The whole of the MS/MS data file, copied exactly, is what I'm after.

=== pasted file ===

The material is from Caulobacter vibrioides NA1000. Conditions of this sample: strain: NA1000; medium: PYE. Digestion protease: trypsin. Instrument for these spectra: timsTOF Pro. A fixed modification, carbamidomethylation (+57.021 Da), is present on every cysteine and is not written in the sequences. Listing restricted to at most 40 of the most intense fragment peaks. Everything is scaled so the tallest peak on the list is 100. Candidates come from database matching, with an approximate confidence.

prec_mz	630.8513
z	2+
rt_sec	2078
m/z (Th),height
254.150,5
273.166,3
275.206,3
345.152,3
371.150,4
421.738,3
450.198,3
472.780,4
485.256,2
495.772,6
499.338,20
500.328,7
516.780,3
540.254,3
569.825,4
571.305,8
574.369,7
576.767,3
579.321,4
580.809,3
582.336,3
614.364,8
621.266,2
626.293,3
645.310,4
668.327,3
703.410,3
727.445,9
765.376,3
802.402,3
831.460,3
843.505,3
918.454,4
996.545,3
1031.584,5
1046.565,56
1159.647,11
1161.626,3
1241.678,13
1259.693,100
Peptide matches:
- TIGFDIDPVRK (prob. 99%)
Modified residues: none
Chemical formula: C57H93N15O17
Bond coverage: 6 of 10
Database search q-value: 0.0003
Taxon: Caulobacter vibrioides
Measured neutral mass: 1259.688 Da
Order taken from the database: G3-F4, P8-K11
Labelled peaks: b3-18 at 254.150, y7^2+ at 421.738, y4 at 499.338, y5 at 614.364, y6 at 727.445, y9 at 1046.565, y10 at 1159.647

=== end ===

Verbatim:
The material is from Caulobacter vibrioides NA1000. Conditions of this sample: strain: NA1000; medium: PYE. Digestion protease: trypsin. Instrument for these spectra: timsTOF Pro. A fixed modification, carbamidomethylation (+57.021 Da), is present on every cysteine and is not written in the sequences. Listing restricted to at most 40 of the most intense fragment peaks. Everything is scaled so the tallest peak on the list is 100. Candidates come from database matching, with an approximate confidence.

prec_mz	630.8513
z	2+
rt_sec	2078
m/z (Th),height
254.150,5
273.166,3
275.206,3
345.152,3
371.150,4
421.738,3
450.198,3
472.780,4
485.256,2
495.772,6
499.338,20
500.328,7
516.780,3
540.254,3
569.825,4
571.305,8
574.369,7
576.767,3
579.321,4
580.809,3
582.336,3
614.364,8
621.266,2
626.293,3
645.310,4
668.327,3
703.410,3
727.445,9
765.376,3
802.402,3
831.460,3
843.505,3
918.454,4
996.545,3
1031.584,5
1046.565,56
1159.647,11
1161.626,3
1241.678,13
1259.693,100
Peptide matches:
- TIGFDIDPVRK (prob. 99%)
Modified residues: none
Chemical formula: C57H93N15O17
Bond coverage: 6 of 10
Database search q-value: 0.0003
Taxon: Caulobacter vibrioides
Measured neutral mass: 1259.688 Da
Order taken from the database: G3-F4, P8-K11
Labelled peaks: b3-18 at 254.150, y7^2+ at 421.738, y4 at 499.338, y5 at 614.364, y6 at 727.445, y9 at 1046.565, y10 at 1159.647